Image Guidance in Brain Surgery
In general, a surgery can be called image-guided if some indirect visualization is used for operation, for example, if fiber optics, endoscopy, ultrasonography or other imaging technique is involved.
A surgery is called stereotactic if a system of three-dimensional (3D)
coordinates is used to locate the operative field, and to navigate surgical instruments around it.
Stereotactic image guidance combines both above-mentioned features by means of real-time registration of the operative field to a preoperative imaging data
set, showing the precise location of surgical instruments relative to surrounding anatomical structures.
image guidance is often used in neurosurgery for operating on the brain. In frameless stereotactic system, the skull itself represents a rigid 3D frame of
reference, relative to which brain structures of interest are located
by registration to computed tomography (CT), magnetic resonance imaging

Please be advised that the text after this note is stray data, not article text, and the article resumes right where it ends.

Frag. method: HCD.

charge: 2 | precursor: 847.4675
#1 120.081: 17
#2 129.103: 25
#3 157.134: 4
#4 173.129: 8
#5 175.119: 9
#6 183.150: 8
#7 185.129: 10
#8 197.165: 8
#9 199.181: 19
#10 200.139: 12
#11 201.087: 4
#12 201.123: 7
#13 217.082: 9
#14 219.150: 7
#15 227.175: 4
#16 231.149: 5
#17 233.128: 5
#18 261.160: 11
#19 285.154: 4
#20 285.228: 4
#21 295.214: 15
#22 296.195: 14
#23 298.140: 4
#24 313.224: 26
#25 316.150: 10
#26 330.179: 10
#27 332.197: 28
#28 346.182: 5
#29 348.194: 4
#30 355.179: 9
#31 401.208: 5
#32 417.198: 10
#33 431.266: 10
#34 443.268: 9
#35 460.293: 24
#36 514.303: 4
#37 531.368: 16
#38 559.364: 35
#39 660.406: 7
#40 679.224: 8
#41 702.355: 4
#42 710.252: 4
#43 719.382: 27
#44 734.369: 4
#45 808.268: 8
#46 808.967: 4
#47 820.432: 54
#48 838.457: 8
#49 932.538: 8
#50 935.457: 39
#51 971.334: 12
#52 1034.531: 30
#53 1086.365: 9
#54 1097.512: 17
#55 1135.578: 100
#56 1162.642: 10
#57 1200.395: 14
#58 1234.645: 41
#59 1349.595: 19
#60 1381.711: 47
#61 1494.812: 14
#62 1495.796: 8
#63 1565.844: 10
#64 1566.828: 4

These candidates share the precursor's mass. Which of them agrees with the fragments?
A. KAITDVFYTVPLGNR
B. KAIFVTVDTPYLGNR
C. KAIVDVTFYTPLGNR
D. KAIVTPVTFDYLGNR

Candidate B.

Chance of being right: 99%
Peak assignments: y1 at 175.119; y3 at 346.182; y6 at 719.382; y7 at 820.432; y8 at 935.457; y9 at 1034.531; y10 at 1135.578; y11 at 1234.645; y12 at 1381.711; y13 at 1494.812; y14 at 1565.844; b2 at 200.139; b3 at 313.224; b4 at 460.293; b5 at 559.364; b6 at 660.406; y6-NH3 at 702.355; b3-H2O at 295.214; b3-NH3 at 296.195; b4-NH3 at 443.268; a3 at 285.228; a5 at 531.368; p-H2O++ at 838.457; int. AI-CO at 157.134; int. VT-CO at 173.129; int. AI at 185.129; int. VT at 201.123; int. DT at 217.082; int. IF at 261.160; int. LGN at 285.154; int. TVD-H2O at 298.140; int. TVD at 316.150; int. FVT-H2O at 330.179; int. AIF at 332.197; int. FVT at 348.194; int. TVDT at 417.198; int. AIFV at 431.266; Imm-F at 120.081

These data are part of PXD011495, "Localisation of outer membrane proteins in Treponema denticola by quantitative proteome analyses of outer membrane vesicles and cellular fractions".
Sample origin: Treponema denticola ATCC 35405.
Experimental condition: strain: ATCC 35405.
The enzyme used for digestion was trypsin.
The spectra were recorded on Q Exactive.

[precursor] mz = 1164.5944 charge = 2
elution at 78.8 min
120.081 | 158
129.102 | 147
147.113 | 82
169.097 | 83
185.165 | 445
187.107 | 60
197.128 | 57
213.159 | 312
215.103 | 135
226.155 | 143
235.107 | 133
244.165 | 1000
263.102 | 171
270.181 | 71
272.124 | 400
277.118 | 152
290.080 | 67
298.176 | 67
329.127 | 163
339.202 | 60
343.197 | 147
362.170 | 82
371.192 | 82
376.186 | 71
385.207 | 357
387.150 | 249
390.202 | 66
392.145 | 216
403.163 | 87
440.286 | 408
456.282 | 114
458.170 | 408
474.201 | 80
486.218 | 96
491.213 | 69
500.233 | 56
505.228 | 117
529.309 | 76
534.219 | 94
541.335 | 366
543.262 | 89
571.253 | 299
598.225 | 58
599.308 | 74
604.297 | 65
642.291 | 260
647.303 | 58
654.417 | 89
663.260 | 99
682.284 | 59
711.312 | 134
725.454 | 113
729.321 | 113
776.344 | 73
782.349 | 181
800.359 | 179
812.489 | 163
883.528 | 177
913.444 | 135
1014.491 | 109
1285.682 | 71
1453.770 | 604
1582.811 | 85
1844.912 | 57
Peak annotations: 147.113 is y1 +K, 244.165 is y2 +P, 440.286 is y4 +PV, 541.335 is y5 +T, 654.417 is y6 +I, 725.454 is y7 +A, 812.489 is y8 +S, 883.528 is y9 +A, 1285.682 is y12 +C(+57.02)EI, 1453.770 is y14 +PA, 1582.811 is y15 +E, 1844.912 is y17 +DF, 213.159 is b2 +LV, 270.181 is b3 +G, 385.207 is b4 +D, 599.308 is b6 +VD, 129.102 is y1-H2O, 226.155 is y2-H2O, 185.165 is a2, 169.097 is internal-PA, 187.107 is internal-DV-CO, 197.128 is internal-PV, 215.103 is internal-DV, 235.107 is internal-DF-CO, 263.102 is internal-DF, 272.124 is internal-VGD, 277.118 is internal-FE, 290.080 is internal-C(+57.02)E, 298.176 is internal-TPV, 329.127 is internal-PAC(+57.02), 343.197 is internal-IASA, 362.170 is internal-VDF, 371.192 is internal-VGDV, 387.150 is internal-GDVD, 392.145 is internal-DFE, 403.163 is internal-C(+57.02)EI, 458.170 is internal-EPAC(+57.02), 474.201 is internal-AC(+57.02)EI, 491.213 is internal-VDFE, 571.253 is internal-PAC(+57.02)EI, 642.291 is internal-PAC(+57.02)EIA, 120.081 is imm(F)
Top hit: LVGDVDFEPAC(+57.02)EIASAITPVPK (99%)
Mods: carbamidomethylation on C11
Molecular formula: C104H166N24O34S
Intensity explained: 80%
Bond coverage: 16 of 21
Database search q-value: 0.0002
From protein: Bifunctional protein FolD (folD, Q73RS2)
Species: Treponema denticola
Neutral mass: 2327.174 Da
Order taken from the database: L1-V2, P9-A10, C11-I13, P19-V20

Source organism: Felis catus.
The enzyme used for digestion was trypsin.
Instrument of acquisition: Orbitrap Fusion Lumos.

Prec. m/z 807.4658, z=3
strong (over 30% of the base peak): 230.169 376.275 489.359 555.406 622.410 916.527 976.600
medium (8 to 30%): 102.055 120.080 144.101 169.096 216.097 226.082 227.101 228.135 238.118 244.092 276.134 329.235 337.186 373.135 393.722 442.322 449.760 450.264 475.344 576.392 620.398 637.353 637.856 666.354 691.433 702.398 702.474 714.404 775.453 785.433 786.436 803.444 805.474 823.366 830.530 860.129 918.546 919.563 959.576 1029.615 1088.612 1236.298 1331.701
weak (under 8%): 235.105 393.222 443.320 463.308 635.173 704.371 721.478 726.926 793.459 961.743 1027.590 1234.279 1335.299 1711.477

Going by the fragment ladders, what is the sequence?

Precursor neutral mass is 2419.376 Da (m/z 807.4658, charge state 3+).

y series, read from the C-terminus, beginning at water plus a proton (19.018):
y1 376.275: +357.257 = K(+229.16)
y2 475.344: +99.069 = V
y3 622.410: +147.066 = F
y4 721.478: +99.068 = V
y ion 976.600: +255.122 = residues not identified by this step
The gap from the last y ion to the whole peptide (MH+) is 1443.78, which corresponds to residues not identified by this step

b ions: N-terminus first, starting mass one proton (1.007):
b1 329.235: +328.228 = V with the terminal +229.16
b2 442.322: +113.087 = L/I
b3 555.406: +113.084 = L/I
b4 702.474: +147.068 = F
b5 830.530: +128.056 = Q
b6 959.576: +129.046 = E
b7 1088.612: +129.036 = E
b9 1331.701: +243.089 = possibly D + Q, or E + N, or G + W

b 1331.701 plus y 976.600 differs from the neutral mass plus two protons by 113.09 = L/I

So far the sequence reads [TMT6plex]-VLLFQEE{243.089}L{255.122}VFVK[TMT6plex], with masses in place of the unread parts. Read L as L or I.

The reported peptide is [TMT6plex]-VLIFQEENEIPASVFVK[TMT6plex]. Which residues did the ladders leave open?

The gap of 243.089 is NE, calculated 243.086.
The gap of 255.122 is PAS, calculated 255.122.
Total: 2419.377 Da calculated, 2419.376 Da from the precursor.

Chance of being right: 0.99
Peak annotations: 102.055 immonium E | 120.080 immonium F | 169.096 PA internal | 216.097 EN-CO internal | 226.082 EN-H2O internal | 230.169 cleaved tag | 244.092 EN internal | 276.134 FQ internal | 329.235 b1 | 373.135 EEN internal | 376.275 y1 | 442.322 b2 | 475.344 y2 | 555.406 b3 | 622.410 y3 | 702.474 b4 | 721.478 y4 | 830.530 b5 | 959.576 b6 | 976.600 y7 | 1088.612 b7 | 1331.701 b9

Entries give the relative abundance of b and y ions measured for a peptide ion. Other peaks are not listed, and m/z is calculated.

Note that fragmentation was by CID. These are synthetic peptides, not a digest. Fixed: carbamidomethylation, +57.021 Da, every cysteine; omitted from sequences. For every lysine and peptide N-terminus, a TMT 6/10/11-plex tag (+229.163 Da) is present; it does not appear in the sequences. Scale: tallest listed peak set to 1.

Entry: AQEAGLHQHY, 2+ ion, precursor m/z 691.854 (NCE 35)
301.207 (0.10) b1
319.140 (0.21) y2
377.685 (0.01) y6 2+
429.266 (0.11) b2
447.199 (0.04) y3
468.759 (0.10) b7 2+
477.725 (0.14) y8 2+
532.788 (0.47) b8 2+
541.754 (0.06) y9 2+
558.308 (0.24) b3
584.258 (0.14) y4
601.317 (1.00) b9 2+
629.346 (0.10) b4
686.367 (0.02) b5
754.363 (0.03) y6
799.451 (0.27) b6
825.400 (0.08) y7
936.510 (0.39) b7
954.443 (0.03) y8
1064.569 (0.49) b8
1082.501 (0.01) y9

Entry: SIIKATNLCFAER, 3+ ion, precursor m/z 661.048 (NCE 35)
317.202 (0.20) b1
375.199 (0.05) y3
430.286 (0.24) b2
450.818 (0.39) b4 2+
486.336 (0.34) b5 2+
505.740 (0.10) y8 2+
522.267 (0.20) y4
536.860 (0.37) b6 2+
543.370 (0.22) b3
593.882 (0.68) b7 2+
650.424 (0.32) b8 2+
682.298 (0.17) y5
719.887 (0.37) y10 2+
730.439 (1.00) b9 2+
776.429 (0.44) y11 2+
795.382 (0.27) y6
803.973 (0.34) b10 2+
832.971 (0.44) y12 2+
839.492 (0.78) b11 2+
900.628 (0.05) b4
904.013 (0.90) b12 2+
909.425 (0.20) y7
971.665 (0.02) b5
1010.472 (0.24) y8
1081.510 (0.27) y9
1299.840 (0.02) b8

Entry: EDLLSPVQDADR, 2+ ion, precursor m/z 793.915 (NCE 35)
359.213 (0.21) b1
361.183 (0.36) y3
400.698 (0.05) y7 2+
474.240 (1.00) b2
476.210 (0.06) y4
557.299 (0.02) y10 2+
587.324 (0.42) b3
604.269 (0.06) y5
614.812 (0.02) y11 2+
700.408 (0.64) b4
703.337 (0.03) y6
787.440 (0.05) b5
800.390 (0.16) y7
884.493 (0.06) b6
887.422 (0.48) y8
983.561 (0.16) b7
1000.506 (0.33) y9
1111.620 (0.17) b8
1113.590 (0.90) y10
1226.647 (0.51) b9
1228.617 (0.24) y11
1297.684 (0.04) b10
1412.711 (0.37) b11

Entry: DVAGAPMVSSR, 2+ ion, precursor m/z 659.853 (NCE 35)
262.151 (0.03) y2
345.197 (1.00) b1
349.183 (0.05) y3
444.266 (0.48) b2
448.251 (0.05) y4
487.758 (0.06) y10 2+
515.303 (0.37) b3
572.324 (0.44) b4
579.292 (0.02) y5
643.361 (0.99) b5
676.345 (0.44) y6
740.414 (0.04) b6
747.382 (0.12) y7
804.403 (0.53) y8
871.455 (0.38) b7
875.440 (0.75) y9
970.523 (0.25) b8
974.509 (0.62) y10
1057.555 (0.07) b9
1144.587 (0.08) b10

(MRI), and other 3D image data sets.
Stereotactical devices for brain surgery have gone a long way from the
first Horseley-Clarke apparatus designed in 1906 for animal
experiments, and based on brain atlas, to modern state-of-the-art
systems, of which three examples are considered on these web pages.
technology is developed by Medtronic, Inc. StealthStation is
equipped with specialized software that combines pre-operative images
from various sources (CT, MRI) into an integrated 3D image set, and has
a capability to update those data by intra-operative imaging.
Real-time registration is performed with a 360-degree optical tracking
and laser-pointing system.
is a stereotactic radiosurgery technology that was originally developed
by Swedish neurosurgeon Lars Leksell in 1967, and is currently
commercialized by Elekta company. Gamma Knife technology combines
images from stereotactic CT, MRI, positron emission
tomography (PET), magnetoencephalography (MEG), and/or cerebral
angiography, and uses them for target determination and radiation beam
stereotactic radiosurgery system was developped at Stanford around
1994, and was approved by FDA in 2001 for radiational treatment of
tumors in various parts of the body. The CyberKnife system uses a
combination of robotics and image-guidance technologies.